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Union of intersections

  1. Feb 17, 2009 #1
    Let A, B, and A[tex]\alpha[/tex] denote subsets of a space X.
    neighborhood of [tex]\bigcup[/tex]A[tex]\alpha[/tex] [tex]\supset[/tex] [tex]\bigcup[/tex] neighborhood of A[tex]\alpha[/tex]; give an example where equality fails.

    Criticize the following "proof" of the above statement: if {A[tex]\alpha[/tex]} is a collection of sets in X and if x [tex]\in[/tex] neighborhood of [tex]\bigcup[/tex]A[tex]\alpha[/tex], then every neighborhood U of x intersects [tex]\bigcup[/tex] A[tex]\alpha[/tex]. Thus U must intersect some A[tex]\alpha[/tex], so that x must belong to the closure of some A[tex]\alpha[/tex]. Therfore, x [tex]\in[/tex] [tex]\bigcup[/tex] neighborhood of A[tex]\alpha[/tex].

    I know that the error is in the statement "x must belong to some A[tex]\alpha[/tex] closure over the whole thing." it is false...

    but I don't know how to explain it....

    Can you help me out guys?
  2. jcsd
  3. Feb 17, 2009 #2
    Well, first off, the proof "proves" a reversed inclusion from the one you have listed. Also, I'm not sure what this is looking for: "give an example where equality fails." as you don't have any equality in your problem.

    A few things about the proof though:
    1.) Just because x is in a neighborhood around a point (or a set), this doesn't mean that x is in the closure of that set (i.e., not every neighborhood around x will necessarily intersect the given set). Thus the first statement is incorrect.

    2.) Assuming every neighborhood of x *does* intersect the union, for x to be in the closure of A^a for some a, every neighborhood around x would have to intersect the *same* A^a and it isn't clear that this happens; thus x is not necessarily in the closure of any of the A^a.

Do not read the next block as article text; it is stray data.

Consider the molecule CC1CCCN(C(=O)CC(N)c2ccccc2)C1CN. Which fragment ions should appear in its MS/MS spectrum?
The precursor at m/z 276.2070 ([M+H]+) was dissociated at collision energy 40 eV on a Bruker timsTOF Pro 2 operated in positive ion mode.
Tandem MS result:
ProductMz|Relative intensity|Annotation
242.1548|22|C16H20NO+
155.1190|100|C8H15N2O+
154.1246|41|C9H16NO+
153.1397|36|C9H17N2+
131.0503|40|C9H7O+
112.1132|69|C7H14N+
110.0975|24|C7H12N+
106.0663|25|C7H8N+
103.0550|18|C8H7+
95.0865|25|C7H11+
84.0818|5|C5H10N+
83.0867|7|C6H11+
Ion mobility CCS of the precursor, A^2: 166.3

Obviously, the first statement alone is enough to invalidate the entire proof.
  4. Feb 17, 2009 #3
    I don't think the following is false.

    "If x is in the neighborhood of a set A, then x is in the closure of A (cl(A))".

    Let [tex]O \subset A[/tex] be a neighborhood of x. Then O belongs to int(A). Since int(A) belongs to cl(A), O belongs to cl(A). Thus, x is an element of cl(A).

    Please correct me if I am wrong.
  5. Feb 17, 2009 #4
    Ah, but for your proof you have assumed something that we aren't given, namely that x is an element of A. If x is not an element of A, then a neighborhood of x is not a subset of A.

    Also, consider this example: let (X, T) be the discrete topology. Consider any proper subset A of X. Then any point in X\A is also in *a* neighborhood of A, namely X. From this we cannot conclude that every open neighborhood around x intersects A; consider the singleton set {x}. This is an open set in the discrete topology and is thus an open neighborhood around x. But we chose x such that it is not in A. Consequently {x} intersected with A is empty. Thus being in just one neighborhood of a set is not sufficient to be in the closure of that set.

    More generally,

    [tex]x \in \bar{A} \Leftrightarrow \forall \text{neighborhoods U of x}, U \bigcap A \neq \emptyset [/tex]

    Note that we need every neighborhood of x to intersect A, not just one. This was my original point. Sorry if I rambled... :)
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